Wednesday, 31 July 2013

Chicks on quids, kings and crowns

Chicks on quids, kings and crowns

“If I were your husband, I would have drunk it!” Winston Churchill’s reputed riposte to Nancy Astor when she swore that if he was her husband, she would poison his tea.

Like Sweden’s Kerstin Hesselgren, Lady Astor was the first woman in her country to sit in parliament. However, her blatant anti-Semitism and anti-Catholicism ought to ensure a continued lack of tributes in her honour. That she will e.g. adorn a pound note is about as probable as that the British will adopt the euro in the foreseeable future. For Churchill’s part, however, ‘tis time to go into note printing. The Bank of England has announced that the face of the acclaimed wartime leader and Nobel laureate will soon adorn the £5 note.

Hardly anyone disputes the choice of Churchill. He is a colossus, bridging the political divide, gaining more and more of an Augustus-esque status in the public sphere. Parliament’s formal apotheosis may come anytime now.

The fly in the monetary ointment is that Churchill will push the social reformer Elizabeth Fry from the £5 note. Fry is the only woman on the current notes and, what's more, together with Florence Nightingale the only woman to have graced the English notes (not entirely true as Queen Elizabeth II is represented on all notes).

Unsurprisingly, Fry’s forthcoming fadeout has been met with protests in the press, in the parliament, on the pavement. No woman!? Bank of England’s outgoing governor tried to still the storm by tipping off that “Jane Austen [is] quietly waiting in the wings.”

The storm abated not.

The motif of Churchill that the Bank of England plans to use is from the iconic photo on which ’Winnie’ sports his bulldog countenance, taken when he in the midst of war visited Canada in 1941. The same country is where the new governor of the Bank of England, Mark Carney, comes from. He took office on July 1st and promised a prompt response to the glaring dearth of female representation (on the notes, that is; not on the bank’s board). The assumption was that if he would let Jane Austen in from the wings, it was probably Charles Darwin’s £10 face that would meet extinction.

And last Wednesday this was confirmed. Starting in 2017, the £10 note will show Jane Austen and a line from Pride and Prejudice (“I declare after all there is no enjoyment like reading!”) The Bank also announced that it would review its selection process “in order to ensure that our notes represent the full diversity of British people”.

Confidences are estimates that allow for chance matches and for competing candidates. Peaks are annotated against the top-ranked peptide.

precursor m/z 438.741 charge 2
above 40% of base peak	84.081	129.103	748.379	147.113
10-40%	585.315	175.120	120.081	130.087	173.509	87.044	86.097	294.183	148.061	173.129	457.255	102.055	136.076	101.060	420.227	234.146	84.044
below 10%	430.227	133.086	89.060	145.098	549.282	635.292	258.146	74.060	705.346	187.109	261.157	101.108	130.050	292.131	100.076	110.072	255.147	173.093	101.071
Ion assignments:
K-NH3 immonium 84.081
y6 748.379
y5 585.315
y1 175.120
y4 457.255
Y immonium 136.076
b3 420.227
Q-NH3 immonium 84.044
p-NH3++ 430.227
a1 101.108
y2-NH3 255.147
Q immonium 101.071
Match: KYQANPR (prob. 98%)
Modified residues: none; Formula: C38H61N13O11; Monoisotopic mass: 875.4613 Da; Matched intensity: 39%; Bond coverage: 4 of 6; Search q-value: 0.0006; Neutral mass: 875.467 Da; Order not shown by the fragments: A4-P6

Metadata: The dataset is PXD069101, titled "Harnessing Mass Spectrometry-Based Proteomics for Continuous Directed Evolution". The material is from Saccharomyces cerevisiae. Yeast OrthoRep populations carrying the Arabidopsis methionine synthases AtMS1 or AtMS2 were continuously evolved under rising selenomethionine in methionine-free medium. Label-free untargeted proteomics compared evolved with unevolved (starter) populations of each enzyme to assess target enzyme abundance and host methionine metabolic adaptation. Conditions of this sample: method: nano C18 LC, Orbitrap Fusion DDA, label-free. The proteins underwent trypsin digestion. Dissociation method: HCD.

Compare this with Sweden, where a facial currency reform also draws near. In the world’s perhaps least gender-inequal country the currency is called the crown (SEK), and the upcoming reform will see a note procedure where the sexes take equal turns. Six notes. Six significant Swedes. Three men, three women. All of them cultural personalities (including Greta Garbo and Ingmar Bergman).

This is of course commendable. The gender proportion as well as the cultural fixation. The latter will render the notes devoid of any monarchs (more precisely, of any kings). Being a republican in principle, I prefer to see as few princes as possible on pieces with pecuniary properties. Consequently, I will not mourn that Charles XI (1655-1697) will have to leave the stage of the SEK500-note to Birgit Nilsson, an acclaimed soprano who hailed from the southern province of Scania. Admittedly, Charles XI was a formidable reformer of Sweden’s administration and a renowned protector of Swedish peasants. But he was also a mass murderer of Scanians. It would be equally unfortunate to place on future notes such eulogized kings of war like Gustavus Adolphus, Charles X Gustav, Charles XII. These 17th-18th century kings wreaked hellish havoc on Scandinavia and Europe. They should be studied, yes, but lionization by way of representation on notes of denomination would be improper.

Despite this anti-monarchical, anti-belligerent stance of mine, I do find one king’s imminent removal from the Swedish notes debatable. The pater patriae Suecia. Old king Gustav Vasa (1496-1560). He is set to be deposed from the SEK1000-note. True, he too committed atrocities, was a ruthless executioner of Machiavellian realpolitik, and all of this without any redeeming accomplishments on the cultural front (in contrast to other princes of the Renaissance). Nevertheless, he is the founder of the modern Swedish nation and it is his coronation we celebrate on June 6th, Sweden’s national day, which since being made a bank holiday in 2005 is celebrated in the guise of a positive, tolerant, open-minded patriotism.

On a final note (pun intended), I hereby petition Sweden’s central bank to observe the centenary of Swedish democracy by issuing a commemorative note with the two leaders of the Lib-Lab coalition that 1917-1920 completed the country’s democratization. In this capacity, prime minister Nils Edén (liberal) and Labour leader Hjalmar Branting surely bridges all significant political divides. Not dissimilar from Churchill.

An additional suggestion is to 2021 issue a commemorative note over said Kerstin Hesselgren’s parliamentary entry in 1921. Just like Jane Austen, Kerstin “the First” should not have to wait much longer in the wings.